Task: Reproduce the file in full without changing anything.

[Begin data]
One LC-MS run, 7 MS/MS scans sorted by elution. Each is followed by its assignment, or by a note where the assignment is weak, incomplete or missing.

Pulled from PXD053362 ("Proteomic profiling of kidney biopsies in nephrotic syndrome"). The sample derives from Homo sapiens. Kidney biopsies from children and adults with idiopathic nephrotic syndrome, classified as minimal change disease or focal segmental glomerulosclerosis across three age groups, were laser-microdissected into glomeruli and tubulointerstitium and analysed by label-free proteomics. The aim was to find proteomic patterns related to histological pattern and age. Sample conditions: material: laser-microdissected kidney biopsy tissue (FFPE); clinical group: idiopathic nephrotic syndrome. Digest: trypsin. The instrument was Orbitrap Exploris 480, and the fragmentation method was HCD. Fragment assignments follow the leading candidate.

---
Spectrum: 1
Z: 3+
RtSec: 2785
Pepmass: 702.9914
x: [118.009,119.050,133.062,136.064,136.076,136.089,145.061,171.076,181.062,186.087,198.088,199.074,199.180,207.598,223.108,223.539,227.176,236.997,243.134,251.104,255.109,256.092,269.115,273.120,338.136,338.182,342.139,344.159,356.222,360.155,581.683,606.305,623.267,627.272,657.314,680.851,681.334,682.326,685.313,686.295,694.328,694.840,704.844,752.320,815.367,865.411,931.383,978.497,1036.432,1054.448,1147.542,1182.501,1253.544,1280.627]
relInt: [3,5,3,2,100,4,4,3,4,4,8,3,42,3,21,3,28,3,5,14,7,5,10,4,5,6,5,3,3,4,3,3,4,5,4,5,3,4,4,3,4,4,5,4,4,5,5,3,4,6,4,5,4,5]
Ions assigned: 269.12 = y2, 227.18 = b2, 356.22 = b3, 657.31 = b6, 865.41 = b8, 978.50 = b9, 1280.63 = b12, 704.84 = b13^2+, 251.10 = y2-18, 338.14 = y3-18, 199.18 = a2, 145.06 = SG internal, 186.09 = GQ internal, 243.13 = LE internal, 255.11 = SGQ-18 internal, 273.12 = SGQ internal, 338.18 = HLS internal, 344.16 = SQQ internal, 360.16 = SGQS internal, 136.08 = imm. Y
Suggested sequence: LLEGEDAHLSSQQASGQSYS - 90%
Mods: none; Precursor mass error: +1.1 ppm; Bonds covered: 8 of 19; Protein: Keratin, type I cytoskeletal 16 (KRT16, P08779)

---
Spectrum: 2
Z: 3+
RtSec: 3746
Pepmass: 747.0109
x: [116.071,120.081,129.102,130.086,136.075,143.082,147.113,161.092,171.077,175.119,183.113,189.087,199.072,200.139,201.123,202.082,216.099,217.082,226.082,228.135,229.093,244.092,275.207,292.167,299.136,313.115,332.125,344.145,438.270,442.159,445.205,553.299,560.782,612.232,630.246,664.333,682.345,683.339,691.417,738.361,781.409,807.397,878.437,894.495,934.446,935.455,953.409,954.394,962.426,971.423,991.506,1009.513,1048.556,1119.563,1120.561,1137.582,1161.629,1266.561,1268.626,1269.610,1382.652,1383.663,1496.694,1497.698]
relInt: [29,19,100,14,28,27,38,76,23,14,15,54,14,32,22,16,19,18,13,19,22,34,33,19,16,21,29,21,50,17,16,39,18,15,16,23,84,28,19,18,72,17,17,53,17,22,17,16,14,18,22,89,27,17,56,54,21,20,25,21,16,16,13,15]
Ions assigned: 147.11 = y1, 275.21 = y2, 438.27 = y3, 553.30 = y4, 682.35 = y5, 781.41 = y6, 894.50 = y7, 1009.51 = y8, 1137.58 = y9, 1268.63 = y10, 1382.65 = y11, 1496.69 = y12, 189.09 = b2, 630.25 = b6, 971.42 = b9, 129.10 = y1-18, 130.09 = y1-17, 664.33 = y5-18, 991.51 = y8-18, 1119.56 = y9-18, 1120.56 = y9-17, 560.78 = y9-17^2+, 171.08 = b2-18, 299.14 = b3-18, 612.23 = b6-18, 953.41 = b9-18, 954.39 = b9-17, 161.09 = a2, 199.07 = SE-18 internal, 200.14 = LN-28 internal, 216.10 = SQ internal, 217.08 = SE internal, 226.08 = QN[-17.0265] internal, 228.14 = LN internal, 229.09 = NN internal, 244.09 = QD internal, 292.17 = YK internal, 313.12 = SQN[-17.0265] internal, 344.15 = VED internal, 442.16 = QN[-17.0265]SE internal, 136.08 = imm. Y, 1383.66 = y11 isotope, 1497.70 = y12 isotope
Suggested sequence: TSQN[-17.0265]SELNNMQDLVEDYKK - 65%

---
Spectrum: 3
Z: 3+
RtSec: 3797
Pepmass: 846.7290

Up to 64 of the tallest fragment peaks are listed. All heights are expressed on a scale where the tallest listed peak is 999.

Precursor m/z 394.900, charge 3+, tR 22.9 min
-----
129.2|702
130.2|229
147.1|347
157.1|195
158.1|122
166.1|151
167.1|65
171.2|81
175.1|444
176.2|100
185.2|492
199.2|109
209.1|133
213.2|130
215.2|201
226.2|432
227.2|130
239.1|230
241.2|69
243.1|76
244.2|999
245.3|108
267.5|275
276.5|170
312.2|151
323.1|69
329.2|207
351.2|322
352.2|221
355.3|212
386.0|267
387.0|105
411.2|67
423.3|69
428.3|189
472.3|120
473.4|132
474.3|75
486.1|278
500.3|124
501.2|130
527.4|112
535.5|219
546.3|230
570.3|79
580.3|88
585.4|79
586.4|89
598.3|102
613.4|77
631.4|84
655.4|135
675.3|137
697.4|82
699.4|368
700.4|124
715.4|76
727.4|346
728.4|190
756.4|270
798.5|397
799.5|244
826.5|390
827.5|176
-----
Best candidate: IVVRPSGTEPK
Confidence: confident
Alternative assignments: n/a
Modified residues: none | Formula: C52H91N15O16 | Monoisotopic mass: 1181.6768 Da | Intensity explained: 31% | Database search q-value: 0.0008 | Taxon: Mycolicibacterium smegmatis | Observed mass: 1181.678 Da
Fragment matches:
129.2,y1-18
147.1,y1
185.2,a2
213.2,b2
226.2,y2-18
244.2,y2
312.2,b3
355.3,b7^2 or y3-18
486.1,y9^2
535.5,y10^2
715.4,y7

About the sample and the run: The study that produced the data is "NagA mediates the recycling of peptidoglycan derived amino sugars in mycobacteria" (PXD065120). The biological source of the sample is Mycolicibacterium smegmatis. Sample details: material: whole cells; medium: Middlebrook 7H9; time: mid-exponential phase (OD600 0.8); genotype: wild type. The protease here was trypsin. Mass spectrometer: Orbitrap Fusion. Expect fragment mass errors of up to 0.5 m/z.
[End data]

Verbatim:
One LC-MS run, 7 MS/MS scans sorted by elution. Each is followed by its assignment, or by a note where the assignment is weak, incomplete or missing.

Pulled from PXD053362 ("Proteomic profiling of kidney biopsies in nephrotic syndrome"). The sample derives from Homo sapiens. Kidney biopsies from children and adults with idiopathic nephrotic syndrome, classified as minimal change disease or focal segmental glomerulosclerosis across three age groups, were laser-microdissected into glomeruli and tubulointerstitium and analysed by label-free proteomics. The aim was to find proteomic patterns related to histological pattern and age. Sample conditions: material: laser-microdissected kidney biopsy tissue (FFPE); clinical group: idiopathic nephrotic syndrome. Digest: trypsin. The instrument was Orbitrap Exploris 480, and the fragmentation method was HCD. Fragment assignments follow the leading candidate.

---
Spectrum: 1
Z: 3+
RtSec: 2785
Pepmass: 702.9914
x: [118.009,119.050,133.062,136.064,136.076,136.089,145.061,171.076,181.062,186.087,198.088,199.074,199.180,207.598,223.108,223.539,227.176,236.997,243.134,251.104,255.109,256.092,269.115,273.120,338.136,338.182,342.139,344.159,356.222,360.155,581.683,606.305,623.267,627.272,657.314,680.851,681.334,682.326,685.313,686.295,694.328,694.840,704.844,752.320,815.367,865.411,931.383,978.497,1036.432,1054.448,1147.542,1182.501,1253.544,1280.627]
relInt: [3,5,3,2,100,4,4,3,4,4,8,3,42,3,21,3,28,3,5,14,7,5,10,4,5,6,5,3,3,4,3,3,4,5,4,5,3,4,4,3,4,4,5,4,4,5,5,3,4,6,4,5,4,5]
Ions assigned: 269.12 = y2, 227.18 = b2, 356.22 = b3, 657.31 = b6, 865.41 = b8, 978.50 = b9, 1280.63 = b12, 704.84 = b13^2+, 251.10 = y2-18, 338.14 = y3-18, 199.18 = a2, 145.06 = SG internal, 186.09 = GQ internal, 243.13 = LE internal, 255.11 = SGQ-18 internal, 273.12 = SGQ internal, 338.18 = HLS internal, 344.16 = SQQ internal, 360.16 = SGQS internal, 136.08 = imm. Y
Suggested sequence: LLEGEDAHLSSQQASGQSYS - 90%
Mods: none; Precursor mass error: +1.1 ppm; Bonds covered: 8 of 19; Protein: Keratin, type I cytoskeletal 16 (KRT16, P08779)

---
Spectrum: 2
Z: 3+
RtSec: 3746
Pepmass: 747.0109
x: [116.071,120.081,129.102,130.086,136.075,143.082,147.113,161.092,171.077,175.119,183.113,189.087,199.072,200.139,201.123,202.082,216.099,217.082,226.082,228.135,229.093,244.092,275.207,292.167,299.136,313.115,332.125,344.145,438.270,442.159,445.205,553.299,560.782,612.232,630.246,664.333,682.345,683.339,691.417,738.361,781.409,807.397,878.437,894.495,934.446,935.455,953.409,954.394,962.426,971.423,991.506,1009.513,1048.556,1119.563,1120.561,1137.582,1161.629,1266.561,1268.626,1269.610,1382.652,1383.663,1496.694,1497.698]
relInt: [29,19,100,14,28,27,38,76,23,14,15,54,14,32,22,16,19,18,13,19,22,34,33,19,16,21,29,21,50,17,16,39,18,15,16,23,84,28,19,18,72,17,17,53,17,22,17,16,14,18,22,89,27,17,56,54,21,20,25,21,16,16,13,15]
Ions assigned: 147.11 = y1, 275.21 = y2, 438.27 = y3, 553.30 = y4, 682.35 = y5, 781.41 = y6, 894.50 = y7, 1009.51 = y8, 1137.58 = y9, 1268.63 = y10, 1382.65 = y11, 1496.69 = y12, 189.09 = b2, 630.25 = b6, 971.42 = b9, 129.10 = y1-18, 130.09 = y1-17, 664.33 = y5-18, 991.51 = y8-18, 1119.56 = y9-18, 1120.56 = y9-17, 560.78 = y9-17^2+, 171.08 = b2-18, 299.14 = b3-18, 612.23 = b6-18, 953.41 = b9-18, 954.39 = b9-17, 161.09 = a2, 199.07 = SE-18 internal, 200.14 = LN-28 internal, 216.10 = SQ internal, 217.08 = SE internal, 226.08 = QN[-17.0265] internal, 228.14 = LN internal, 229.09 = NN internal, 244.09 = QD internal, 292.17 = YK internal, 313.12 = SQN[-17.0265] internal, 344.15 = VED internal, 442.16 = QN[-17.0265]SE internal, 136.08 = imm. Y, 1383.66 = y11 isotope, 1497.70 = y12 isotope
Suggested sequence: TSQN[-17.0265]SELNNMQDLVEDYKK - 65%

---
Spectrum: 3
Z: 3+
RtSec: 3797
Pepmass: 846.7290

Up to 64 of the tallest fragment peaks are listed. All heights are expressed on a scale where the tallest listed peak is 999.

Precursor m/z 394.900, charge 3+, tR 22.9 min
-----
129.2|702
130.2|229
147.1|347
157.1|195
158.1|122
166.1|151
167.1|65
171.2|81
175.1|444
176.2|100
185.2|492
199.2|109
209.1|133
213.2|130
215.2|201
226.2|432
227.2|130
239.1|230
241.2|69
243.1|76
244.2|999
245.3|108
267.5|275
276.5|170
312.2|151
323.1|69
329.2|207
351.2|322
352.2|221
355.3|212
386.0|267
387.0|105
411.2|67
423.3|69
428.3|189
472.3|120
473.4|132
474.3|75
486.1|278
500.3|124
501.2|130
527.4|112
535.5|219
546.3|230
570.3|79
580.3|88
585.4|79
586.4|89
598.3|102
613.4|77
631.4|84
655.4|135
675.3|137
697.4|82
699.4|368
700.4|124
715.4|76
727.4|346
728.4|190
756.4|270
798.5|397
799.5|244
826.5|390
827.5|176
-----
Best candidate: IVVRPSGTEPK
Confidence: confident
Alternative assignments: n/a
Modified residues: none | Formula: C52H91N15O16 | Monoisotopic mass: 1181.6768 Da | Intensity explained: 31% | Database search q-value: 0.0008 | Taxon: Mycolicibacterium smegmatis | Observed mass: 1181.678 Da
Fragment matches:
129.2,y1-18
147.1,y1
185.2,a2
213.2,b2
226.2,y2-18
244.2,y2
312.2,b3
355.3,b7^2 or y3-18
486.1,y9^2
535.5,y10^2
715.4,y7

About the sample and the run: The study that produced the data is "NagA mediates the recycling of peptidoglycan derived amino sugars in mycobacteria" (PXD065120). The biological source of the sample is Mycolicibacterium smegmatis. Sample details: material: whole cells; medium: Middlebrook 7H9; time: mid-exponential phase (OD600 0.8); genotype: wild type. The protease here was trypsin. Mass spectrometer: Orbitrap Fusion. Expect fragment mass errors of up to 0.5 m/z.